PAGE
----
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Nuclear bomb sensor exposes hidden population of blue whales

Monday, June 21st 2021, 4:19 pm - Researchers combing through acoustic data obtained by an underwater nuclear bomb detection array unexpectedly uncovered a new population of pygmy blue whales.

Blue whales are known for their massive size, but somehow a new population of pygmies went undetected in the Indian Ocean for nearly 20 years.

How were they discovered? Scientists combing through acoustic data obtained by an underwater nuclear bomb detection array, according to a study published earlier this year. The data collected also included sound recordings that revealed a never-before-heard song dating back almost two decades.

The new group of pygmy blue whales (Balaenoptera musculus brevicauda) is considered to be a smaller subspecies of blue whale that can grow to a maximum length of 79 feet (24 metres). They are known as the Chagos population, named after a chain of islands in the Indian Ocean near the group's home.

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Blue whale (YouTube/Todd Chandler, Oregon State University)

"We are still discovering missing populations of the largest animal that has ever lived," senior author Tracey Rogers, a marine ecologist at the University of New South Wales (UNSW) in Australia, told Live Science. "It's a testament to the difficulty of studying life in the ocean."

Because there are a finite number of scientific acoustic arrays established in the Indian Ocean, a group of scientists utilized underwater nuclear bomb detectors that belong to the Comprehensive Nuclear-Test-Ban Treaty Organization (CTBTO). Researchers were then able to access a long-term database of noises encompassing the Indian Ocean.

"The CTBTO data is an important international asset," Rogers said. "I think it's cool that the same system that keeps the world safe from nuclear bombs is available to researchers, and allows a host of scientists, including us, to do marine science that would not be possible without such sophisticated hydroacoustic arrays."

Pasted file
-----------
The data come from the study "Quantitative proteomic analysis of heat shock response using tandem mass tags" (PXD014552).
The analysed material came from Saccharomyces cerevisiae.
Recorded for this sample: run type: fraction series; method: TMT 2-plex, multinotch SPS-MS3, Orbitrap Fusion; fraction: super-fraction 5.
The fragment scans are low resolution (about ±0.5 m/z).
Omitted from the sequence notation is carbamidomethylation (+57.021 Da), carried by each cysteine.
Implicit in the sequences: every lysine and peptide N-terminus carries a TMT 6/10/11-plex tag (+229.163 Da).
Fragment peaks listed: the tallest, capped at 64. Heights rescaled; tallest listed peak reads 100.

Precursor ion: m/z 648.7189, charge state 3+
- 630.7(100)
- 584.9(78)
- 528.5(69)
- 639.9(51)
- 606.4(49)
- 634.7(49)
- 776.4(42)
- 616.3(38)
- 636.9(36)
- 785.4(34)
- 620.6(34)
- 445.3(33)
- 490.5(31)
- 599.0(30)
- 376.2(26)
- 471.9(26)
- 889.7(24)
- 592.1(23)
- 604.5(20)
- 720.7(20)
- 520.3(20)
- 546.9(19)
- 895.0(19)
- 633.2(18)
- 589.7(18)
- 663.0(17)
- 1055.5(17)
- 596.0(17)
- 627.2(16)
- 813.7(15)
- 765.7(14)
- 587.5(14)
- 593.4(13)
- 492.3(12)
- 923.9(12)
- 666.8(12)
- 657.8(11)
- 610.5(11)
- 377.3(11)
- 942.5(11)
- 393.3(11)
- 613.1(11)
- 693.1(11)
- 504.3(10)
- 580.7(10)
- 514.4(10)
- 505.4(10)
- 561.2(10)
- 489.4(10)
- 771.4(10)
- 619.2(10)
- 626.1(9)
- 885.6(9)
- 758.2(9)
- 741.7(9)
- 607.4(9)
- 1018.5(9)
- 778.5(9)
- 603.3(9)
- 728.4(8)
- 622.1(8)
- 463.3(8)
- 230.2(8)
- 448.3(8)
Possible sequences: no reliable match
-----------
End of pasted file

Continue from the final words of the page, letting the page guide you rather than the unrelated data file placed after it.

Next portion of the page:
EACH SUBSPECIES HAS UNIQUE SONG TYPE

Once the data was examined, scientists found a specific blue whale song that hadn't been heard before. Typically, blue whale songs are lengthy, consist of a low frequency, sometimes below the range that humans can hear (under 20 hertz), are of high intensity and replicated at regular intervals.

However, different groups of whales have calls that deviate in duration, structure and the quantity of defined sections.

"Blue whale songs are very simple in the way that they are the repetition of the same pattern," lead author Emmanuelle Leroy, a post-doctoral fellow at UNSW, told Live Science. "But each blue whale subspecies and population has a different song type."

The song that is from the new pygmy population contains three sections. The first is the most complex, with two basic parts that follow it.

"This new whale song has been a dominant part of the soundscape in the Central Equatorial Indian Ocean for the past nearly 18 years," Rogers said.

Due to the song's abundance, scientists are certain it belongs to an entirely new population and not just a few single individuals. But the precise size of the group is still unknown.

Visual identification is still needed to confirm their presence, but scientists believe it’s only a matter of time before it is.

According to the Center for Biological Diversity, there are approximately 5,000 to 10,000 blue whales currently in the Southern Hemisphere -- considerably lower than the pre-whaling population of about 350,000 there.

The study was published in April in the journal Scientific Reports.

Thumbnail courtesy of YouTube/Todd Chandler, Oregon State University.

Nathan Howes can be followed on Twitter: @HowesNathan.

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